Minnesota: Ground Zero for Democrats’ Gun Confiscation Efforts?

Barack Obama is coming to Minneapolis tomorrow to talk guns, his first such foray since he called for increased gun control after the Sandy Hook massacre. Timed, presumably, to coincide with his appearance, Democrats in Minnesota’s legislature have introduced several draconian gun control measures. I wrote here about one of these statutes, which would ban, and provide for confiscation of, all average-sized magazines.

Liberals often ridicule gun owners’ fears that what the left really wants is to confiscate firearms, but in Minnesota the Democrats make no pretense: they are pushing confiscation legislation, unapologetically. H.F. 241 relates to “assault weapons.” It defines “assault weapons” in more or less the usual way; I haven’t compared it line by line to Dianne Feinstein’s federal legislation, but the definition is similar if not identical. “Assault weapons” include all semiautomatic rifles that have a pistol grip or a hole in the stock through which you can put your thumb; any “protruding grip that can be held by the nontrigger hand;” a folding or telescopic stock; or a barrel shroud. So, what is it about a hole in the stock, a “protruding grip,” a folding stock and so on that explains why such weapons should be singled out for banning by the state? Nothing. These features have nothing to do with lethality and bear no rational relation to any legitimate governmental purpose.

“Assault weapons” also include handguns if they have analogous cosmetic features, like a “protruding grip that can be held by the nontrigger hand” or a barrel shroud “allowing the bearer to hold the firearm with the nontrigger hand without being burned.” How these features justify banning essentially random handguns is inexplicable.

Under the Democrats’ legislation, no one can buy or possess an “assault weapon” in Minnesota. If you already own one as of February 1, you can keep it. But you have to register it, and give the state permission to inspect your home–which is the only place you can keep the “assault weapon”–to make sure you are storing it properly, and undergo annual background checks. You can’t sell the firearm or give it away, and when you die, your heirs are required to either destroy it or “surrender the weapon to a law enforcement agency for destruction.” So the statute represents a ban, followed by confiscation.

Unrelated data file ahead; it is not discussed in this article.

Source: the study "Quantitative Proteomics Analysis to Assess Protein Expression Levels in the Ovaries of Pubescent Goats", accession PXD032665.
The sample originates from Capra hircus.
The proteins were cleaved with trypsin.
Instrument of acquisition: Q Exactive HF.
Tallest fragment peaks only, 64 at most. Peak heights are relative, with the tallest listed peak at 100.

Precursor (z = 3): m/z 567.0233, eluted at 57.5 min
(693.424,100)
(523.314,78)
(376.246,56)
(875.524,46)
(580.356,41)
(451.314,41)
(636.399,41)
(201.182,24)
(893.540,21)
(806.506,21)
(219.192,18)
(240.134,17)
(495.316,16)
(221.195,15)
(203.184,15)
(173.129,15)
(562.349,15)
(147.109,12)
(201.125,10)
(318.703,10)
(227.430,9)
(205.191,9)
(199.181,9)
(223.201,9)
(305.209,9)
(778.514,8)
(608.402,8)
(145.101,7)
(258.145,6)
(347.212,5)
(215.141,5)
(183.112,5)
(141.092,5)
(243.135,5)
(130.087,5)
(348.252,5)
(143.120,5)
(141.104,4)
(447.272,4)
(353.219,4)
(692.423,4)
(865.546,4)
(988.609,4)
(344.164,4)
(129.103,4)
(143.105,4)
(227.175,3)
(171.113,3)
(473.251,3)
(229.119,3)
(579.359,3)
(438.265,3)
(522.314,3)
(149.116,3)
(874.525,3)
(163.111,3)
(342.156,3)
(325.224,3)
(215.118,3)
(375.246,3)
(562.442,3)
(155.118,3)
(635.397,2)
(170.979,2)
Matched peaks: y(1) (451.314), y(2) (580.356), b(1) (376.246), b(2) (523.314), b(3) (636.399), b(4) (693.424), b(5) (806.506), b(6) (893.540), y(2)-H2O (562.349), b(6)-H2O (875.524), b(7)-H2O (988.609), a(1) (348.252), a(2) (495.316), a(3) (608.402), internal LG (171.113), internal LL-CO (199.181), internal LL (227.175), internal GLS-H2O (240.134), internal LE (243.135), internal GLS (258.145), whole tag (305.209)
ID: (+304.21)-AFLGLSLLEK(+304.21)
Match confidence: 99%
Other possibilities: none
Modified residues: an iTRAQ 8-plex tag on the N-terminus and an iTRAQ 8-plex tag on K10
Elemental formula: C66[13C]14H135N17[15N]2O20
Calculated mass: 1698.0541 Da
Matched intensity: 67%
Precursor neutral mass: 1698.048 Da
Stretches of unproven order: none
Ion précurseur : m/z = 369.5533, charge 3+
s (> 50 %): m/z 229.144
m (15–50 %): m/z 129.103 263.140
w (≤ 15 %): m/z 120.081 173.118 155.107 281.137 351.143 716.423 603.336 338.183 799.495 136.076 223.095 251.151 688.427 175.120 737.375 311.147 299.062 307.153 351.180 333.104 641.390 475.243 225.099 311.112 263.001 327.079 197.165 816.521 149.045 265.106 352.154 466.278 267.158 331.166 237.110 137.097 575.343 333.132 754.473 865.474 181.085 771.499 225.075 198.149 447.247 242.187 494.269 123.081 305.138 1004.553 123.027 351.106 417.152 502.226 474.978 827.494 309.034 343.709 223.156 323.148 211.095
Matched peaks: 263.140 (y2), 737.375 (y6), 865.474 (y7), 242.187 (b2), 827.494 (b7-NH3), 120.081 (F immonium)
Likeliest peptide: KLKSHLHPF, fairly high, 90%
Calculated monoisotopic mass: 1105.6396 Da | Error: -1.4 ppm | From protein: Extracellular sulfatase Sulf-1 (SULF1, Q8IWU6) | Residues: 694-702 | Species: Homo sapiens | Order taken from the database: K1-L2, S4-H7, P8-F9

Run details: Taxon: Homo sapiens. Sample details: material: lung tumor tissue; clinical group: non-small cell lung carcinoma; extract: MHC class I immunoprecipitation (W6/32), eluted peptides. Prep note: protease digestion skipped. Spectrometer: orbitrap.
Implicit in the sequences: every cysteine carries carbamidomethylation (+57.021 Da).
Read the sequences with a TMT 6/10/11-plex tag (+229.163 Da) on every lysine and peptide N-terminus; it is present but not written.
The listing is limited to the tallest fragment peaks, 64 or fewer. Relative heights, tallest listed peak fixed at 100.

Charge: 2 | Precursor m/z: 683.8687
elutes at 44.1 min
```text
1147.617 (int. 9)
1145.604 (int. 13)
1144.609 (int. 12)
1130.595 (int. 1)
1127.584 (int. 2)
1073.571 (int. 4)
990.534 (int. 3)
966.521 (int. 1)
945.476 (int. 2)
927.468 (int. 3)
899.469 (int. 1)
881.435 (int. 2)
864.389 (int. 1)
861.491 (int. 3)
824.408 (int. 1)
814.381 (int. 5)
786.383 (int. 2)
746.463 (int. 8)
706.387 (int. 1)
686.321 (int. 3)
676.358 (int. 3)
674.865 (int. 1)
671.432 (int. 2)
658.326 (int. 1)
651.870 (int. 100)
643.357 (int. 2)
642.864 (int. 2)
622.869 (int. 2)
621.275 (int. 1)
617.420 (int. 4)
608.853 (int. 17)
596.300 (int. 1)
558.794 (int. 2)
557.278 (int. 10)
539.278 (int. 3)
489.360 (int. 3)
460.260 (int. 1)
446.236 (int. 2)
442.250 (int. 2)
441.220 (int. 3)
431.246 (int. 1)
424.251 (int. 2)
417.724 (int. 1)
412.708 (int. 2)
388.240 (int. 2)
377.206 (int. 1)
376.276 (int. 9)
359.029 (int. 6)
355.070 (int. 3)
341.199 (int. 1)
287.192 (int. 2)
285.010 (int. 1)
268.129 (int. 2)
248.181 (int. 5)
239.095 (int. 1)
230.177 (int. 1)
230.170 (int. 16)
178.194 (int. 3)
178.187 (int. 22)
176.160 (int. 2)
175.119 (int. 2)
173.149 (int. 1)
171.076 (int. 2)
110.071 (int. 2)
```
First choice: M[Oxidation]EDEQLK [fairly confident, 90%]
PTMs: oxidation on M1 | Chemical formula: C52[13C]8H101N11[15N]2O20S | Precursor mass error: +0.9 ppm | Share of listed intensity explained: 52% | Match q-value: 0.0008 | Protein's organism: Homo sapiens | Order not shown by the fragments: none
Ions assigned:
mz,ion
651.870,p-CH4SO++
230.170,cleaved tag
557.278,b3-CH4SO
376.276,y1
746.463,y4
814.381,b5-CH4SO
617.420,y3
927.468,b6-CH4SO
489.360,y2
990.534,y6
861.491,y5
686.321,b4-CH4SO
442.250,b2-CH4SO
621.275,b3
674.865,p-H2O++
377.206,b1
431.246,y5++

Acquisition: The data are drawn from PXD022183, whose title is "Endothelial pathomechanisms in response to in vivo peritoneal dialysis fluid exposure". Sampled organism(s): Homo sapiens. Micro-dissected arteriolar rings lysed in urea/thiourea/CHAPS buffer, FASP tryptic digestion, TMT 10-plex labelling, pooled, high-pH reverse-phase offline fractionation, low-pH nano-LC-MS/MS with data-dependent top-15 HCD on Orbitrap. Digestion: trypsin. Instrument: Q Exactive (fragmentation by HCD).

Why the legislation singles out “assault weapons,” as defined, is a mystery. As we have noted many times, hardly any murders are committed with rifles, let alone the ones liberals define as “assault weapons.” Bare hands are a more popular murder weapon, not to mention knives and blunt objects. The Democrats can’t possibly believe that legislation that relies on cosmetic definitions untethered to any functional reality will do any good. So what’s the point?

Candidly, I am having a hard time understanding the Democrats’ strategy. At the national level, they must know that they can’t pass anything significant through the House, and probably not even through the Senate–Harry Reid likely won’t even allow gun control legislation to come up for a vote. (The only exception is some tweaking, probably minor, of the rules relating to background checks.) I think the national Democrats are mainly trying to fire up their base for the 2014 elections by pursuing the lost cause of gun control.

But how to explain initiatives like those in Minnesota? I don’t think the Democrats can pass gun and magazine confiscation measures, even though they control both houses of the legislature, because Democrats who represent districts outside the Twin Cities won’t vote for them. So why would the Democrats’ leadership even bring such statutes up for a vote? Doing so exposes their members to taking an unpopular stand, with no hope of passage. And yet the Democrats are doubling down: not only are Minnesota’s Democrats introducing firearms confiscation legislation, but Barack Obama is coming to town to put a spotlight on their proposals.

I don’t get it, but I think I like it, politically speaking.

Images courtesy of Shutterstock.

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